Monday, October 11, 2021

Secrets and Lies













 











Director Mike Leigh













 

  


SECRETS AND LIES             A                                                                                             Great Britain  (142 mi)  1996  d: Mike Leigh

We choose the parents in this life that can teach us something, so that when we go into the next life, we get it right. Of course, sometimes it don’t work, does it?                                      —Hortense Cumberbatch (Marianne Jean-Baptiste)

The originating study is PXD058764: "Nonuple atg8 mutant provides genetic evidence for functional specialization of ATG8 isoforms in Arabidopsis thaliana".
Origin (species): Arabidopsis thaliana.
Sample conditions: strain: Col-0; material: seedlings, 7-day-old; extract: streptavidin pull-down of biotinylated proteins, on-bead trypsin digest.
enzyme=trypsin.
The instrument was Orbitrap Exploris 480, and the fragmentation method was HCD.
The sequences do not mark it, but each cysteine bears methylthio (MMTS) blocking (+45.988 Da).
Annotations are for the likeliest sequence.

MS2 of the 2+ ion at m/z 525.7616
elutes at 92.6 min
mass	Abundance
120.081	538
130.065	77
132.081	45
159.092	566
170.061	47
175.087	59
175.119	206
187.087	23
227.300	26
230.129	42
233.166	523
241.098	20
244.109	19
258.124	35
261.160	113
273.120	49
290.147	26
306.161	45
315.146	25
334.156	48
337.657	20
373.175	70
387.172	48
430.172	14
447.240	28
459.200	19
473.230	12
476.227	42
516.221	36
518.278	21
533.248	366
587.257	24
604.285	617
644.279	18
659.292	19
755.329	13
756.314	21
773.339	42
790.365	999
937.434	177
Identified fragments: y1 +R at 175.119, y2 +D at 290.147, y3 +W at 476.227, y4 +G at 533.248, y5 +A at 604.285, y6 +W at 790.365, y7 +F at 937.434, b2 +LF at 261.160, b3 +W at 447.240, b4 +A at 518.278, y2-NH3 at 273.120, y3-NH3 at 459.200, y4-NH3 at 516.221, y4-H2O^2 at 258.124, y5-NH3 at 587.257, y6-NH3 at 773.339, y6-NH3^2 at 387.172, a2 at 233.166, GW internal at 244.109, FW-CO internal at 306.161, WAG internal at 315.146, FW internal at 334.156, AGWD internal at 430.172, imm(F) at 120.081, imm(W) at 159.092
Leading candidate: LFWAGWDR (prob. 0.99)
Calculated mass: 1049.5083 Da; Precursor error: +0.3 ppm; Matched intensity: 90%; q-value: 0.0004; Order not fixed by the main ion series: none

Easily among the best works of Mike Leigh, known for his ensemble productions with their rich characterization and raw emotional honesty, yet there’s a redemptive quality to this work, achieved using a systematic and controlled form of improvisational rehearsals as a preparatory phase enhancing the final result, where what we see onscreen is the result of a lengthy process of improvisation, yet in the end remains tautly scripted and precise, heavily influenced by strong and powerful performances.  Traditionally exploring the lower rungs of British family life, accentuating the grim, angry elements of the post WWII working class, similar to Ken Loach and Terence Davies who have done the same, each in their own way, yet Leigh’s focus has always been in search of character, an exploration of identity, unearthed only after an extensive repetition of several month’s worth of rigorous rehearsals, where the process itself brings the eventual truth to light.  Often associated with the likes of directors John Cassavetes or Robert Altman, known for incorporating large doses of improvisation and spontaneity into their works, allowing actors plenty of leeway, Leigh in extensive interviews prefers to acknowledge the influence of Yasujirō Ozu, Satyajit Ray, and Jean Renoir, identifying with their social realist expressions of humanity, hopefully sharing the same spirit with his own films, while also greatly influenced by fine art and theater, particularly playwrights Harold Pinter and Samuel Beckett, known for blending naturalism with a “heightened realism.”  In Great Britain, Leigh is often compared to fellow director Ken Loach due to their exploration of social issues and use of improvisation, often setting their films in a working class milieu, yet their politics are at odds and their films fundamentally different, with Loach rigidly and almost religiously socialist while Leigh is more in line with the Jewish tradition, having spent time in Zionist youth camps where they gather collectively in groups and work creatively, reflecting a kibbutz mentality where they tend to talk things out.  The director adds brief moments of spontaneity through the use of a photography studio, showing snippets of random shots being set up, adding an amusing variety to the mix, such as a little kid sticking his finger up his nose, a couple bickering, or trying to get a live-wire dog to sit still.  Inevitably one subject would smile while another would not, revealing the imbalance and unpredictability of the universe.  British audiences, apparently, explode with laughter when watching this film, while also giggling continuously, a social phenomenon that doesn’t travel well to other countries who simply don’t comprehend the visual references, while also relying upon subtitles that may not adequately translate the verbal humor, failing to do justice to the rather idiosyncratic British slang, removing all elements of subversive tone.  Leigh has a remarkable talent for making human failings seem viciously funny and absurd, turning misery into exhilarating family entertainment, yet there’s also a spirit of connection and society reminiscent of Jean Renoir’s RULES OF THE GAME (1939), with a rotund Timothy Spall as Maurice bearing a striking resemblance to Renoir as Octave, where everyone in this film emerges a little wiser for their troubles.  Leigh’s extensive use of rehearsal time allows actors to focus in on the tiny details of their character, accumulating bits and pieces along the way, constantly reinventing themselves, yet remaining laser focused on the continuously developing inner life, with the goal being an eruption of emotional intensity in front of the camera.  Merged within the ordinariness of the setting, this is an exploration of unremarkable lives whose unknown backstories come to the fore in dramatic fashion, where not all characters are created equal, as some only appear onscreen briefly, while others dominate the film.  In this case, that would be Brenda Blethyn, who provides a blistering, tour-de-force screen presence that rivals any in the Mike Leigh repertoire, winning Best Actress at the Cannes Film Festival, while the film itself won the Palme D’Or as Best Film, receiving twice the budget and a wider release in Great Britain than any of his earlier films, making a huge profit at the box office and still his top-grossing movie.  It’s a lengthy, drawn-out affair, with Leigh himself not knowing how it would end until they had shot three-quarters of the film, where characters are slowly established in a series of intricately drawn vignettes, speaking in half-truths and half-finished sentences, holding information back from each other, as well as the audience, just as Leigh held information back from them, all pointing to the underlying tensions that are unleashed only at the end in a Maurice Pialat combustion of dramatic furor, raising the intensity level off the charts, creating a theater of the uncomfortable, forcing viewers to agonize over what they witness, yet unable to take their eyes off the screen, as characters are finally forced to confront the painful emotional depths of the secrets and lies of their overly repressed lives.